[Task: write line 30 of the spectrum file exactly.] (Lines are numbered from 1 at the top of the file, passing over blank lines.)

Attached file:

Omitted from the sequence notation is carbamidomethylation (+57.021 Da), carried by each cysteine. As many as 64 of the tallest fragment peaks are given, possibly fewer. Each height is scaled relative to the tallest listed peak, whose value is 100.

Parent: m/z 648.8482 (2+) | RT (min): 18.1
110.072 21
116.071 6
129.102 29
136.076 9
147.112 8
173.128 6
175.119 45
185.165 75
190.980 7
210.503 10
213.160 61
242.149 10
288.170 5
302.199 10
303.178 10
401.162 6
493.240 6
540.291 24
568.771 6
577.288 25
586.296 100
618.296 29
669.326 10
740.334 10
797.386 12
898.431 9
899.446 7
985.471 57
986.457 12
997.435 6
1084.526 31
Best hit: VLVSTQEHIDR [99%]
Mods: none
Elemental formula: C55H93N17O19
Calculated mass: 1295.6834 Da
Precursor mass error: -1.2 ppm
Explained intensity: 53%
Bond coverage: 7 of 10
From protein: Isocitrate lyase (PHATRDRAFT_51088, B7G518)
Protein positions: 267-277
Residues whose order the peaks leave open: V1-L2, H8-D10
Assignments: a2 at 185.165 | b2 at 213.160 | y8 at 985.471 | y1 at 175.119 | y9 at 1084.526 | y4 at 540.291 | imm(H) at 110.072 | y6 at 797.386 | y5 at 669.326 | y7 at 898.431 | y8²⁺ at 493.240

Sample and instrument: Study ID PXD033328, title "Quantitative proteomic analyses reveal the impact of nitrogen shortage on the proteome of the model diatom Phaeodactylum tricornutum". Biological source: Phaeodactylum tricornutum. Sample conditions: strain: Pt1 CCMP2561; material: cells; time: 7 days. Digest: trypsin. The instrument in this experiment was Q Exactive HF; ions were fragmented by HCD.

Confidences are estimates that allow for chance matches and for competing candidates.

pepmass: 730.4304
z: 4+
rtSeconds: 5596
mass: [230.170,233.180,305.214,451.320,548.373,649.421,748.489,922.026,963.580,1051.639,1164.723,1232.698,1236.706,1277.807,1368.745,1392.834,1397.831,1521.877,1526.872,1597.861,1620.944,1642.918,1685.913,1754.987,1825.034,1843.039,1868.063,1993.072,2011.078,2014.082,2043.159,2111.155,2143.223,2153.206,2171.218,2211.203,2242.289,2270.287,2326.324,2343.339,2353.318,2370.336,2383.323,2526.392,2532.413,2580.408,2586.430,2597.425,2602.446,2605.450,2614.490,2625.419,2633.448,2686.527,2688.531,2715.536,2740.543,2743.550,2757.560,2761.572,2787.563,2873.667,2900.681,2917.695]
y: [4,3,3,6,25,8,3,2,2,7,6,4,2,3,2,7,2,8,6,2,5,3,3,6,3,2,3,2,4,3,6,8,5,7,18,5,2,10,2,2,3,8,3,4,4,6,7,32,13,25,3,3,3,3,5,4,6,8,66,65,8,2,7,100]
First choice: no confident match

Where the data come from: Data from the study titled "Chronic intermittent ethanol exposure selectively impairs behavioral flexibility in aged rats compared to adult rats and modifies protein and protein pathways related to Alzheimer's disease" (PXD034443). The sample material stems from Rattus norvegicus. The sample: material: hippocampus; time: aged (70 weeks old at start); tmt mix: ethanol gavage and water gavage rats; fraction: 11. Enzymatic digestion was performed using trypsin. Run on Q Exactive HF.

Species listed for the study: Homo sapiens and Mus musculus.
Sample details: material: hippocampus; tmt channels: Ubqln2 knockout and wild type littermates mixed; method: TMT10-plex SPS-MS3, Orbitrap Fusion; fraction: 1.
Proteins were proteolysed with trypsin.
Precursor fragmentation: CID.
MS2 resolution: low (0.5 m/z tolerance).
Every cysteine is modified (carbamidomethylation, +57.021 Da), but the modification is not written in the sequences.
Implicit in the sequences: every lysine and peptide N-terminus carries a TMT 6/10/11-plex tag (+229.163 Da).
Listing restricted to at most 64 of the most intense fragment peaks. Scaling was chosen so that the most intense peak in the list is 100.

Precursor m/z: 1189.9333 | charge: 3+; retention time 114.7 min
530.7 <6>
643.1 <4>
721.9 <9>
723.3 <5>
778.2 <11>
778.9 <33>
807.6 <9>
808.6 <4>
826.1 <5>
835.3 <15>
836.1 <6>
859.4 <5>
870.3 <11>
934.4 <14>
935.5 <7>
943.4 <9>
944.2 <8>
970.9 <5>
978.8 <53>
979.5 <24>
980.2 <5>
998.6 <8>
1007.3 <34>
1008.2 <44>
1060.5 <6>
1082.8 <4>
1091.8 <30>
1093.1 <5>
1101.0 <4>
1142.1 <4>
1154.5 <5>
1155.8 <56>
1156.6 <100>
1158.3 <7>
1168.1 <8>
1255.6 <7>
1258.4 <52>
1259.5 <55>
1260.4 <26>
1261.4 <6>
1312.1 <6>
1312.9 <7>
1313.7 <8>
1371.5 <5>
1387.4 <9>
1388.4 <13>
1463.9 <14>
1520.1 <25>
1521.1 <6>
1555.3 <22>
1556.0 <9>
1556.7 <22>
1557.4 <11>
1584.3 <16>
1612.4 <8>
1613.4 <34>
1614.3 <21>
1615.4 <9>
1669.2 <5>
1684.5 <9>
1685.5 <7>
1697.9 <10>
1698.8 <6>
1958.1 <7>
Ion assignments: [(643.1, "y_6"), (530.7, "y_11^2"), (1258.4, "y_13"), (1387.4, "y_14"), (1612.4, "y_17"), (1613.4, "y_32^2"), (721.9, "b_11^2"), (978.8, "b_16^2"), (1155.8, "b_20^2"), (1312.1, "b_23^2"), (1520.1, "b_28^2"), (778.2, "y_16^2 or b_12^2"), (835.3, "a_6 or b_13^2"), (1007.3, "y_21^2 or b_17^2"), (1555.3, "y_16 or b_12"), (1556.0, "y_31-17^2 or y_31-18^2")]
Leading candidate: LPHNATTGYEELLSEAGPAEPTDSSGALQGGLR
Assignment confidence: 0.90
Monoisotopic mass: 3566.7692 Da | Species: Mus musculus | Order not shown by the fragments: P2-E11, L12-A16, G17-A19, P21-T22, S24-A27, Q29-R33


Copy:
985.471 57